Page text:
(All photograph thanks to www.flickr.com/photos/fernando/)

Just before Christmas I stumbled upon a very cool pop up shop housed in a newstand pillar – the Eco Innovators Showcase. ‘What a creative idea’, I thought ‘I’d like to know more about who’s behind it’. So today, we have a HOT Chat with Leyla Acaroglu, the brains behind the Eco Innovators Showcase.

Leyla, tell me a bit more about your background and why you decided to open the Eco Innovators Showcase?

I studied product design and got a little disillusioned with the idea of participating in mass consumerism, so I moved onto a degree in Social Science and Environmental studies with the intention of marrying the two knowledge sets and becoming an Eco Designer.

I worked for several years as a research consultant in sustainable products and packaging at the Centre for Design at RMIT University and recently decided to go out on my own and start my company Eco Innovators. Eco Innovators’ objective is to engage designers with the possibilities of sustainability in design and production and importantly, to help consumers reduce their ecological footprint.

The Eco Innovators Showcase is just one of several advocacy and communication projects that my company runs. The Eco Innovators Showcase promotes local designers that are engaging with sustainability in the design and development of their products and provides a unique retail environment for people to purchase environmentally responsible products.

Eco Innovators are also currently developing introductory videos on life cycle assessment and good environmental decision-making, a quick guide to eco consumption, a resource pack for TAFE and university design students on eco-design along with running short courses for professional designers on life cycle based decision-making in product development. Some of the resources are available on our website.

pillar 1What kind of products are offered for sale at the Eco Innovators Showcase and how did you find them for the store?

The Eco Innovators Showcase has a range of products including jewellery made from recycled vintage dominoes, wallets and bags from recycled car tyre inner tubes, cookbooks made locally and printed on 100% recycle paper, scarves and hot water bottle covers from upcycled woollen jumpers, wattle seed packs, gift cards, belt from recycled bike tyres, Keepcups, organic hemp cushions, notebooks made from vinyl records and handbags made from old 1980’s leather jackets… just to name a few.

I started by sourcing products from designers I had worked with in the past, but once the shop opened, designers started popping up everywhere with great products  so we now have over 25 designers in the showcase.

All products are assessed against an eco product criteria to make sure that they have a reduced environmental impact so that our customers know they are getting good quality eco designed products.

What are your next plans once Eco Innovators Showcase closes in April?

We have a very exciting project in the pipeline that will be the next incarnation of the Eco Innovators Showcase. Hopefully from early 2010 we will have a space in the CBD that is both a retail space and workshop. The new space will be about sharing and exploring innovative ways of designing and creating with the least social and environmental impacts.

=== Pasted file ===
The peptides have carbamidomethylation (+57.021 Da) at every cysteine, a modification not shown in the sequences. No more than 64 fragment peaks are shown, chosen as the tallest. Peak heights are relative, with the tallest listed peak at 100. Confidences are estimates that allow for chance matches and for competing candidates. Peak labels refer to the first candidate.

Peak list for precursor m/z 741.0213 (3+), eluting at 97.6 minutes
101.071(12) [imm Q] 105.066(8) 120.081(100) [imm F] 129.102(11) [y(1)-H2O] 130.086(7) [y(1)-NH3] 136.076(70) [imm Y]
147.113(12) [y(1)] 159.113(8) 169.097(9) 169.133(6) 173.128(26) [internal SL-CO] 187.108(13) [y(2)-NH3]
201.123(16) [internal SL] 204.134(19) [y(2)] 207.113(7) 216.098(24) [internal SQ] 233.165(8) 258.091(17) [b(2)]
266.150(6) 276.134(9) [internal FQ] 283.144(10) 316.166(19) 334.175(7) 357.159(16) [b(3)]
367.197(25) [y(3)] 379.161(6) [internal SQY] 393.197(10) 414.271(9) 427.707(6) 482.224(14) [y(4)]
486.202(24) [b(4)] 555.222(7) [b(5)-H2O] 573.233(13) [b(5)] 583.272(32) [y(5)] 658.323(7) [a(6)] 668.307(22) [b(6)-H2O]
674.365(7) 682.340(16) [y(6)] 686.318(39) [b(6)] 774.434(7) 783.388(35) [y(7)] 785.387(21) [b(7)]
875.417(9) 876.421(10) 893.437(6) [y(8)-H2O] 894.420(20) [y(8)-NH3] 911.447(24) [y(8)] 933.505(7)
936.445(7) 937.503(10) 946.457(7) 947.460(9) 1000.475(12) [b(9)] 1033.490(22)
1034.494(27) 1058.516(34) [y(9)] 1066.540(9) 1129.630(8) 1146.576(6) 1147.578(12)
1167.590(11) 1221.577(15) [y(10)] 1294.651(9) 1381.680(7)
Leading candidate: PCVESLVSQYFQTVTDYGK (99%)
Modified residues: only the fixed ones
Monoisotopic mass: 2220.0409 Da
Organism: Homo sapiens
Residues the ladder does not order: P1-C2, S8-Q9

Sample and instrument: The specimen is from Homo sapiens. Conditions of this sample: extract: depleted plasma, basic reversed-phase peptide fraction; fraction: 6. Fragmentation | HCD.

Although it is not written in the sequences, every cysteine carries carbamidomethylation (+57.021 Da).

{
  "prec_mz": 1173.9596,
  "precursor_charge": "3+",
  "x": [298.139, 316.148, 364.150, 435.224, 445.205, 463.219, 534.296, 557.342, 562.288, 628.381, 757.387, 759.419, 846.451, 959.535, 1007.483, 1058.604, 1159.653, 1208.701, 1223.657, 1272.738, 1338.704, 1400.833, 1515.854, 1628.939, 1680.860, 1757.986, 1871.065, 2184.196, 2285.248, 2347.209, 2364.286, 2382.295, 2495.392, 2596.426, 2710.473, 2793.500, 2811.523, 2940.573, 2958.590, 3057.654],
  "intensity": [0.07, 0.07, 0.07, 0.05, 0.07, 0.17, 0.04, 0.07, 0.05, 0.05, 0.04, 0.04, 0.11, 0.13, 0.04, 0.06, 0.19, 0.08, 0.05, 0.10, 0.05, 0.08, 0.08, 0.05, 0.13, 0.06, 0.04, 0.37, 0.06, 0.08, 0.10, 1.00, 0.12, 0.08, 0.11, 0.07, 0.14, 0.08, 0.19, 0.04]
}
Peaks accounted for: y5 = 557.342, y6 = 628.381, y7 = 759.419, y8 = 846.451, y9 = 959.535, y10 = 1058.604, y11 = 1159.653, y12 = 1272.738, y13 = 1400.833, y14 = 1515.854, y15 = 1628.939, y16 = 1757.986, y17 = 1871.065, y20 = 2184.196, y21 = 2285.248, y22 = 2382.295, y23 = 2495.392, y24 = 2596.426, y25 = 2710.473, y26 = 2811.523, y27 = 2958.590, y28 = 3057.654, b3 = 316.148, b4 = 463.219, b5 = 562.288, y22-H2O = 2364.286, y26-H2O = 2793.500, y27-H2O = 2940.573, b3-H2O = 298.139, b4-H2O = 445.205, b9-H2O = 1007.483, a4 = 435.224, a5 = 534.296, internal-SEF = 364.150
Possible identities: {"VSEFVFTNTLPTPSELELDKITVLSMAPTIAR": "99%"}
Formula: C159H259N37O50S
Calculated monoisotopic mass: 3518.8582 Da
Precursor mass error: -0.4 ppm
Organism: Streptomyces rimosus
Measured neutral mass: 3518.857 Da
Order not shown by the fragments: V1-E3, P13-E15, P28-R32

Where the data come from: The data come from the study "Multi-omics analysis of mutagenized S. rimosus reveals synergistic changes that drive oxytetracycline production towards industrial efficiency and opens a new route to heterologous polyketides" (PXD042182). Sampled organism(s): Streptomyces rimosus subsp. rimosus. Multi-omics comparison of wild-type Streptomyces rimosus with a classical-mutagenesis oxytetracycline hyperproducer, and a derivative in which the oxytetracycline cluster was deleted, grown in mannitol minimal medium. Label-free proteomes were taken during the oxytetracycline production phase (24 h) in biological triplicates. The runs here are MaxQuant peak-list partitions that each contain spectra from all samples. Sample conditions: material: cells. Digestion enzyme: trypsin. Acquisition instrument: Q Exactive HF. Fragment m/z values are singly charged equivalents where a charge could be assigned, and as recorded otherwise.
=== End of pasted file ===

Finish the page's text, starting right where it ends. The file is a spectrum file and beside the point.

We will be sure to keep you posted on the studio shop’s development!

Have you faced any challenges getting the project off the ground? What advice would you give to someone starting their own business?

pillar 2The little pillar has presented challenges a plenty! Firstly it’s only 1 metre wide, is a curved surface and I was asked to not drill anything into the walls. So I had to design the entire fit out to be curved and somehow hang off little rails that were previously used to hang all the newspapers and magazines. Then there was the rain issue… turns out that the pillar was not waterproof so we had a bit of an issue when Melbourne’s weather turned on us. Finally, once we were up and running we discovered that of the thousands of people who walked right past us every day on Swanston Street, only a very small number of them noticed us and an even smaller number would stop.

Lucky for us we have had great support and over the weeks we have managed to resolve all our little hiccups.

Where do you turn for eco-living advice and inspiration?

I spent 5 years studied social and environmental issues and in that time came across some amazing authors that have inspired and educated me in a number of ways. For instance, Vance Packard’s “The Waste Makers” (published in 1960) predicted that there would come a time when landfills would be mined to extract the valuable resources discarded by the developing throw away society of the time. I’ve also been inspired by Victor Papanek’s “The Green Imperative” (1983) and “Design for the Real World” (1985) and “Small is Beautiful” by E.F Schumacher, which was first published in 1973.

Finally, what are your tips for what’s HOT in Melbourne?

The Rose Street Artists Markets (60 Rose St, Fitzroy) are very HOT indeed! Every weekend an old junk yard gets transformed into a thriving art and design hub, packed with amazing locally made creations. Lots of the designers at the Rose Street Artists Markets are really embracing sustainability in their craft and have really innovative design solutions. Some of the designers can also be found in the Eco Innovators Showcase.

I also love CERES environment park in East Brunswick, the Good Brew Company’s carbon neutral beer, the Coburg tip for scavenging, Greenline Organic Direct organic food and household products delivery service and my vintage ladies bike!